Read Mark Van S' post on the Crisis in Generica (his name for suburbia). A blurbia...
These days, when we think of Genericans, we think of vacuous, vapid,consumers. Lonely plastic-people who pretend that everything is all right. Urban folk, and rural folk, both are suspicious of such plastic people. In our cities and towns the problems are obvious. The poor folk aren’t hidden. Our lives are lived in public. When we go to the streets of Generica (those streets with deceptively pretty names), everything looks the same…the pleasant exteriors betray the brokenness of their residents.
And in response, the Suburban church–the Church of Generica seeks to save these people by catering to their broken impulses. We feed the individualism by giving them individualized sermons (David Fitch can detail this phenomenon much better than I can). We try to attack the isolation by introducing small groups (which are usually pretty anemic and unoffensive…being centered on things like the Purpose Driven Life). And so the Generican Church tends to have the same ailments as the Generican people–and all their blessings as well (like resources and a value of excellence).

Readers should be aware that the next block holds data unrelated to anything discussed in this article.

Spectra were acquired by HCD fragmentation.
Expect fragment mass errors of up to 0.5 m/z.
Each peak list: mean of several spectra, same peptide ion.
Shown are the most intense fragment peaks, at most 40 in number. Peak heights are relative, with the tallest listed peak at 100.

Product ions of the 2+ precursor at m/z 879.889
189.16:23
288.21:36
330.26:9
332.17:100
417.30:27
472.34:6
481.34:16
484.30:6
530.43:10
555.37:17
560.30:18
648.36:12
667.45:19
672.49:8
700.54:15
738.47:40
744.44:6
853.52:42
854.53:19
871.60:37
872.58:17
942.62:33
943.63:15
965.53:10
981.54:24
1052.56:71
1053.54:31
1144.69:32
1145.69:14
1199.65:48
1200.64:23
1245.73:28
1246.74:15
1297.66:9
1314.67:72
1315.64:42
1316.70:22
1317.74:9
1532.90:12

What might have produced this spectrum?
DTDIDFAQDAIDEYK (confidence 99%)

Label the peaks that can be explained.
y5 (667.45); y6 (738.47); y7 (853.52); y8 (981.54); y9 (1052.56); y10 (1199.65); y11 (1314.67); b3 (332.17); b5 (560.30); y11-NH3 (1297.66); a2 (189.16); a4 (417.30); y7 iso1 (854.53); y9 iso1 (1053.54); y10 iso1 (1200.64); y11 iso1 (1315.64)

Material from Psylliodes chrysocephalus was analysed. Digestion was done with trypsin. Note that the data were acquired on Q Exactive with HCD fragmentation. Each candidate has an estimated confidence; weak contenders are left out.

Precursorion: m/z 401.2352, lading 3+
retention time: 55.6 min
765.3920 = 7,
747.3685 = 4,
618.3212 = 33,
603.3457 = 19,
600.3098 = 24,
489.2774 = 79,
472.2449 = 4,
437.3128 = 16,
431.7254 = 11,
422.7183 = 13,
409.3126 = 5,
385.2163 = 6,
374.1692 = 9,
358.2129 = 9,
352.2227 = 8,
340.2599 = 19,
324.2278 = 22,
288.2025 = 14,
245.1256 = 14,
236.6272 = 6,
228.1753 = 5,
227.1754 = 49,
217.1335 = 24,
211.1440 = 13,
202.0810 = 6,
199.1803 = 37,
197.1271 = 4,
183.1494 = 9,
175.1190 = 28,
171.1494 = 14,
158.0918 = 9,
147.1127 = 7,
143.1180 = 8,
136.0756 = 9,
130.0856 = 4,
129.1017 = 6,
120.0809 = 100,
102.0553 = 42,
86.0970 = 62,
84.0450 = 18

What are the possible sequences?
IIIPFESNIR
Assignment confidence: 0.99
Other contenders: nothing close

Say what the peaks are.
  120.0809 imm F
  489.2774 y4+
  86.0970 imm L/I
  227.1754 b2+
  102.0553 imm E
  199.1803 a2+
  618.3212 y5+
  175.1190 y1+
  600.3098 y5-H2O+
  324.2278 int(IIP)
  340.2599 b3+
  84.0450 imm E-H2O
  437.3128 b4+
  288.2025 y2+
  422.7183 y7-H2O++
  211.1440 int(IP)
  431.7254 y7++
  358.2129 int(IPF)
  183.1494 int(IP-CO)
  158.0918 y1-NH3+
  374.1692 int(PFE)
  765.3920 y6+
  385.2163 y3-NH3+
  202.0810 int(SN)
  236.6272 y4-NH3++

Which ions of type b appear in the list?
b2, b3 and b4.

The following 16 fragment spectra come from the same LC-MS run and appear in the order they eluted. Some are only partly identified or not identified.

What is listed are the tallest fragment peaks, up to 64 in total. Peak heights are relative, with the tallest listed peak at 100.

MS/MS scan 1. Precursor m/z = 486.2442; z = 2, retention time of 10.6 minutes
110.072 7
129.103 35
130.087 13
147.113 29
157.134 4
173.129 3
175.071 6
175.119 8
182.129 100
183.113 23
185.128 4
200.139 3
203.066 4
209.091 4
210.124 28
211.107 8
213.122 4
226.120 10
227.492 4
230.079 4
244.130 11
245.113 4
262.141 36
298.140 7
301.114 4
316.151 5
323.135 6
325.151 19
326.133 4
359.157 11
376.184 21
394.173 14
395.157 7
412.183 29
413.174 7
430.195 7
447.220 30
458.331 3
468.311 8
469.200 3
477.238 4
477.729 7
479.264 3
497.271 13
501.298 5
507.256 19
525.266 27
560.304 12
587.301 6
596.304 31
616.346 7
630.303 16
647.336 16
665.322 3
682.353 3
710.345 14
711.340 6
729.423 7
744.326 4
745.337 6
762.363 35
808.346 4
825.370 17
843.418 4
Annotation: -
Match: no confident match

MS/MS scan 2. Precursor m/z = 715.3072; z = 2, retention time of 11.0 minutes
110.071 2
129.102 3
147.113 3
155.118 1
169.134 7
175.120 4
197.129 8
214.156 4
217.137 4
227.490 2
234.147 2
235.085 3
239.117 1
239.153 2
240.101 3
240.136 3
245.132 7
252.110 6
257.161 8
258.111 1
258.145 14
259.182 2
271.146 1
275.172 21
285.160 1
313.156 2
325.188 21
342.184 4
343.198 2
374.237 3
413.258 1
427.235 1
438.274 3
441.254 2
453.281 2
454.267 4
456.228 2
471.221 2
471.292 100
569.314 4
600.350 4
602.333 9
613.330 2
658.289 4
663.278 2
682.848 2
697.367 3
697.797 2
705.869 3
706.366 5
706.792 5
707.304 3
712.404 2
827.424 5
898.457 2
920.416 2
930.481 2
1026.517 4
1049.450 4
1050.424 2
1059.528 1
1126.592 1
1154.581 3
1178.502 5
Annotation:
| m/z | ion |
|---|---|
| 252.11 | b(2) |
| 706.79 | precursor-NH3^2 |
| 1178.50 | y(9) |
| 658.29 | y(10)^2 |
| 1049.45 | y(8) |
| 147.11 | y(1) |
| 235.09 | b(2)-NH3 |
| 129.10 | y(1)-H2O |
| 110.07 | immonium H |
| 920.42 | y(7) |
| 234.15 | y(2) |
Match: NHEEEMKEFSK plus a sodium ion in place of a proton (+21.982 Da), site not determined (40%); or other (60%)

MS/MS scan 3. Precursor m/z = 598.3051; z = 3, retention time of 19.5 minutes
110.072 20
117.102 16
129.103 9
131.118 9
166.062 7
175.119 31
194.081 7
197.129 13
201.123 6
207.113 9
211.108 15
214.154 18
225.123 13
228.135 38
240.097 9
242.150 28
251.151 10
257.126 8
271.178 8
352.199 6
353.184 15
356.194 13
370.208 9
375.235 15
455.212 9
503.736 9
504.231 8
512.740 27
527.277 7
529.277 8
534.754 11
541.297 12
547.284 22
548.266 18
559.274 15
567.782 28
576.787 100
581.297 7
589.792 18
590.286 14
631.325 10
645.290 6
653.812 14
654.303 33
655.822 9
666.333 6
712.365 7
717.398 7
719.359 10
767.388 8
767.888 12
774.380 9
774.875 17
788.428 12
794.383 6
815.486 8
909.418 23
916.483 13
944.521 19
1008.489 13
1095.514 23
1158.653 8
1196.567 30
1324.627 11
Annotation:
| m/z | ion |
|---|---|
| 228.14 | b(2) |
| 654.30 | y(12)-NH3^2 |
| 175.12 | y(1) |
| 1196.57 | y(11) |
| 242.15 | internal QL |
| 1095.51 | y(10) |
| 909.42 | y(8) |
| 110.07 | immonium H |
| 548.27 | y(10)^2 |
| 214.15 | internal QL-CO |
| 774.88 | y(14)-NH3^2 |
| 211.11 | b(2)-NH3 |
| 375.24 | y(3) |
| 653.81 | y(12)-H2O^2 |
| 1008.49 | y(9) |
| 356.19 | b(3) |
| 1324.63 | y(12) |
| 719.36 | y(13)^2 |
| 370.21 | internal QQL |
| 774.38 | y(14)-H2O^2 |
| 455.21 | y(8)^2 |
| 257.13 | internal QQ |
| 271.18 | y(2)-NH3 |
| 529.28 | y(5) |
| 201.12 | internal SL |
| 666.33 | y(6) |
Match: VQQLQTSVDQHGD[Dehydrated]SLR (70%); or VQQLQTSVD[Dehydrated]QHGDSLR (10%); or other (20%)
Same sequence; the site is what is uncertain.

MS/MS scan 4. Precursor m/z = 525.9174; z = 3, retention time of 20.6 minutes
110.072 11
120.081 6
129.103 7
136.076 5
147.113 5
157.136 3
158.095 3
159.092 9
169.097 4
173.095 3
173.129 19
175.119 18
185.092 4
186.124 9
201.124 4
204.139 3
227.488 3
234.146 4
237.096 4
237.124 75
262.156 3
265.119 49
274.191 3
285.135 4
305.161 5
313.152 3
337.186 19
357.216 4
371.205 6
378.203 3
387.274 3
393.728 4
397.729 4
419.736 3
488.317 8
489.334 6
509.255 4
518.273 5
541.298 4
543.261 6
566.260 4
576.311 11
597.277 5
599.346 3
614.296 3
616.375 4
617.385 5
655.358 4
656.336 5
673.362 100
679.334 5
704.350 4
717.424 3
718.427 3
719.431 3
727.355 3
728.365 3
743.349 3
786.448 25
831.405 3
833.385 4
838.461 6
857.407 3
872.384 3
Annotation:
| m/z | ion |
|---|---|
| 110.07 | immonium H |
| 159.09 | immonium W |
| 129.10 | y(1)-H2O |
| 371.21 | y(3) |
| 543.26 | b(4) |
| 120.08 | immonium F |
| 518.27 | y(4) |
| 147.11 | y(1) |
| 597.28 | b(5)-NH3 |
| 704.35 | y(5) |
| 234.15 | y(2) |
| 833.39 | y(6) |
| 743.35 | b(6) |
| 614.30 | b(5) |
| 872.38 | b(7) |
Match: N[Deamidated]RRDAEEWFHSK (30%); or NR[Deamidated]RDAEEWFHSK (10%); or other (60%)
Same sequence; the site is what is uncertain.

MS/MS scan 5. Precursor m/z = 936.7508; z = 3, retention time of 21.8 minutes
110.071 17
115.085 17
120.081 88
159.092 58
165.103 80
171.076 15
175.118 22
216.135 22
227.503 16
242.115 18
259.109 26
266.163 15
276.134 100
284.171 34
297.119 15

A spiritual crisis is growin in Generica. The people are dying there. They have money, but it has secured their sense of disillusionment. Materialism grows, but the people cry out for substance. They moved out to the burbs to find sanctuary, but they crave relationship.
But as missional pioneers emerge–those uniquely envisioned folks that can utter prophetic voice to their brothers and sisters in Generica–they flee to the cities with their obvious problems. Urban has its own challenges, to be sure, but it is easier to be missional in the city, in many ways, than it is to be missional in the burbs. Generica needs missional leaders. Missional leaders who reject the homogeneous unit principle (the idea that folks don’t like crossing cultural boundaries so we should do church in a way that appeals to particular cultures rather than being mulit-ethnic in our approach), who reject consumerism and materialism, who embrace authentic community, who care about the poor and the marginalized should come back to the suburbs and minister there. Generica is growing in its diversity. Generia has its poor. And most of the churches in Generica tend to assume that issues of race and poverty and crime are urban issues. But new churches must come to Generica.
Churches that value social justice.
Churches that cross cultural boundaries.
Churches that challenge consumerism.
Churches that build authentic community amidst fracture.
Who will respond to the cries for healing in the broken land of Generica?
Read Crisis in Generica.